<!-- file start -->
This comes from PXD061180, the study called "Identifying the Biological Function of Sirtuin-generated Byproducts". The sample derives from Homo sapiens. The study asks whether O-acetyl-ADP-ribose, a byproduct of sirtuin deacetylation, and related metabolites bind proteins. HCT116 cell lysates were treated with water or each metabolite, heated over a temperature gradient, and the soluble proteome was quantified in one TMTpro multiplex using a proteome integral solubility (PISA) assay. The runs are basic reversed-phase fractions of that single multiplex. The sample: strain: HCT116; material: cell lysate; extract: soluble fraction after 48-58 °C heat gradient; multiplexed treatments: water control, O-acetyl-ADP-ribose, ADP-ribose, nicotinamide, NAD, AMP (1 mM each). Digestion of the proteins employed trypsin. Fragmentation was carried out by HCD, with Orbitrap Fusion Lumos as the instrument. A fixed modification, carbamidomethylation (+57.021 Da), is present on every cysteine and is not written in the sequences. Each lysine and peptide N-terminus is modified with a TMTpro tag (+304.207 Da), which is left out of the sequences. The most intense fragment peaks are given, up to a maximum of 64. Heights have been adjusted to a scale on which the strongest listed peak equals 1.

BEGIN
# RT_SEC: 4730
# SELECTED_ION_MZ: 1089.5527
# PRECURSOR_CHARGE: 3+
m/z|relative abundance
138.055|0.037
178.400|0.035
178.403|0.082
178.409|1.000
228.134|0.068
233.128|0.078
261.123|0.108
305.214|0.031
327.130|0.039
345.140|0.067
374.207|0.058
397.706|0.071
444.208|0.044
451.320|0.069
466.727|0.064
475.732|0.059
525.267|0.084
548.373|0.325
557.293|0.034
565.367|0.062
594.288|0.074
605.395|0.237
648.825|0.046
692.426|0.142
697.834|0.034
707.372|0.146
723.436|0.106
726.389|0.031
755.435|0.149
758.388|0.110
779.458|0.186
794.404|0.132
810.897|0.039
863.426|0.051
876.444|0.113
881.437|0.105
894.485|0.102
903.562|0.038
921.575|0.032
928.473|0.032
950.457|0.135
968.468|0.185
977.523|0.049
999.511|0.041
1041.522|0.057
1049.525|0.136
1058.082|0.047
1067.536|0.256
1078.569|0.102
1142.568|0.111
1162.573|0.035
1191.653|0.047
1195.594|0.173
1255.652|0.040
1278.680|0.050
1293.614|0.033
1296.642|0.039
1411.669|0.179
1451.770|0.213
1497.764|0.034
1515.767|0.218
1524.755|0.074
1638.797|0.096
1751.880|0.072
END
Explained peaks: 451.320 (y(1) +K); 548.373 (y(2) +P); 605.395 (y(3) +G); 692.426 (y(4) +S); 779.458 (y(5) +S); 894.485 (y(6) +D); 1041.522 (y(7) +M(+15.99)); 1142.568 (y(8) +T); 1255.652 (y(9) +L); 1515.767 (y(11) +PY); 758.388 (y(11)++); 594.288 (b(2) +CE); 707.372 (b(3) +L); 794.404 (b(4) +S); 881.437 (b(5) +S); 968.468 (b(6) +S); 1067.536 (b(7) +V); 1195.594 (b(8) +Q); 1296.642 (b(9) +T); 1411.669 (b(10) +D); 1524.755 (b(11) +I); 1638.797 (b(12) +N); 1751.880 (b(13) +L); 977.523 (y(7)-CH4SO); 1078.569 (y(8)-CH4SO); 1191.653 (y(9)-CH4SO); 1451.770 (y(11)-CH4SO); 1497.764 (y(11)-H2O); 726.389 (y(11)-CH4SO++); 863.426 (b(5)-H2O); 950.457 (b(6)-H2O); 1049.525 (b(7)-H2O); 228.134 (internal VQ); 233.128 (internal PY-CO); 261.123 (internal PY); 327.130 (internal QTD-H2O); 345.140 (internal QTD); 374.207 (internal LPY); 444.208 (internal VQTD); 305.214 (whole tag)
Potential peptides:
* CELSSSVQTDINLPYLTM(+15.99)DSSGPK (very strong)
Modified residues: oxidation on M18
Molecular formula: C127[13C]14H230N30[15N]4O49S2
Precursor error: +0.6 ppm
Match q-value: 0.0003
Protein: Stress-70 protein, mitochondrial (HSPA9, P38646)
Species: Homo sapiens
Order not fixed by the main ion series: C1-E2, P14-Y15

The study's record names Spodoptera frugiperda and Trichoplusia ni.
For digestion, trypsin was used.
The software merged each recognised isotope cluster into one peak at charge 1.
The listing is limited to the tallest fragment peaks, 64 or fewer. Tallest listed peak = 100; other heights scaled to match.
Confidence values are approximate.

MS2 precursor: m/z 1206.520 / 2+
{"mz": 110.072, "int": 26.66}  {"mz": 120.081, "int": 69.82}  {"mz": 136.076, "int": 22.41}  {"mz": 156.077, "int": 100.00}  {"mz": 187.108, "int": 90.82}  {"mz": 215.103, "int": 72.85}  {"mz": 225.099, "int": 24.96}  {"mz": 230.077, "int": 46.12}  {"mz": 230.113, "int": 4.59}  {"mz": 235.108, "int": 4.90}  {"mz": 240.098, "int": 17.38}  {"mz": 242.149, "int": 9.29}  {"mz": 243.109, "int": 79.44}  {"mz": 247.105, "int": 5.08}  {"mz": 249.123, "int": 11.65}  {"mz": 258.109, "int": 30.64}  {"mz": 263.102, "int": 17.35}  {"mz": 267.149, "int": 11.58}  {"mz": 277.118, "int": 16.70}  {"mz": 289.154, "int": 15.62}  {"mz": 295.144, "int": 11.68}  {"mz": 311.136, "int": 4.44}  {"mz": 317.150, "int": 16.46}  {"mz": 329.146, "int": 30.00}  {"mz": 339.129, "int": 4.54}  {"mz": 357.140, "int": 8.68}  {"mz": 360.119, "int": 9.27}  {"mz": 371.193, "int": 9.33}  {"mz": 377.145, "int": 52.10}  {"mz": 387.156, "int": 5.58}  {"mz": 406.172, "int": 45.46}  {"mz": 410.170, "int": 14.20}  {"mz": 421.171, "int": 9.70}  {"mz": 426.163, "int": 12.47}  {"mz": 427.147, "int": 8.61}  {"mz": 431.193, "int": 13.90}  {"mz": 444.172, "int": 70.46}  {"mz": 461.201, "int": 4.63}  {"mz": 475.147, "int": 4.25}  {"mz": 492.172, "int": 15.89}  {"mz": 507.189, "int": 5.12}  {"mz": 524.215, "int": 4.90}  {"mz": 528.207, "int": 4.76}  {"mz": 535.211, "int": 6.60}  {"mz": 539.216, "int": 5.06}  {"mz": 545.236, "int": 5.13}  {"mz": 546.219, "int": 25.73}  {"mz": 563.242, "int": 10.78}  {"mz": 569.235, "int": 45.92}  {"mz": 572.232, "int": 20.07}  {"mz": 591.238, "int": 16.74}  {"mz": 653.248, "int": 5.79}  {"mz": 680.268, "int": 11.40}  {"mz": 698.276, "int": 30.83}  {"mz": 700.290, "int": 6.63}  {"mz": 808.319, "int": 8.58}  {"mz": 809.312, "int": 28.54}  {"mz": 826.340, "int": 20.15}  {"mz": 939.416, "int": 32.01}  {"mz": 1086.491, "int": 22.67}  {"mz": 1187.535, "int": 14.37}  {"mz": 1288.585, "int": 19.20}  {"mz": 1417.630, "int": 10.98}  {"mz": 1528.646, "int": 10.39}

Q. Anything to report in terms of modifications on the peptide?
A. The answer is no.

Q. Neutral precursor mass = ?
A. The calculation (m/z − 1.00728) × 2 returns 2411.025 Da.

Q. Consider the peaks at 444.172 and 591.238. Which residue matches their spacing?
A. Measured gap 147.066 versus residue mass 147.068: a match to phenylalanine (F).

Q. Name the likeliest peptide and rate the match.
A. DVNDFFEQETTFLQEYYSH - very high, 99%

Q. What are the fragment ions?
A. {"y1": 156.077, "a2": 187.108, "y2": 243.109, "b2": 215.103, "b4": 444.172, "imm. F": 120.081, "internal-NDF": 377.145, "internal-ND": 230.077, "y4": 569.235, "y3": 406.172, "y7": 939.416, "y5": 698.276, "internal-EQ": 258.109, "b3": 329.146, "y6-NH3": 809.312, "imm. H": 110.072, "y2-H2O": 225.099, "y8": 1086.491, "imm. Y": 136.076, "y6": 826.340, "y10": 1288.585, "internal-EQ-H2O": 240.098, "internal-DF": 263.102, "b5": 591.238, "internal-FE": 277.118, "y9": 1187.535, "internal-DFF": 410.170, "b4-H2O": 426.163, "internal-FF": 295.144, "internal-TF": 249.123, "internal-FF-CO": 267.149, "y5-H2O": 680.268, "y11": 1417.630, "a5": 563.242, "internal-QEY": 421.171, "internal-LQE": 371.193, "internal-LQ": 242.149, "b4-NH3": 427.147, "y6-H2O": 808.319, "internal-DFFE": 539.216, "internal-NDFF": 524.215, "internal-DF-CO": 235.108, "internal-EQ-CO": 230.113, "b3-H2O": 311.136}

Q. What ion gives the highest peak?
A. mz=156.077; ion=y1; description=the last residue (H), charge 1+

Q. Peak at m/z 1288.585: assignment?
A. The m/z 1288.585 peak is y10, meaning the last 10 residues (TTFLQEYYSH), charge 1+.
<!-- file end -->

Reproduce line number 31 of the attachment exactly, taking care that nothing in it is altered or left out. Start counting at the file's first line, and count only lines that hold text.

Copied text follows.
697.834|0.034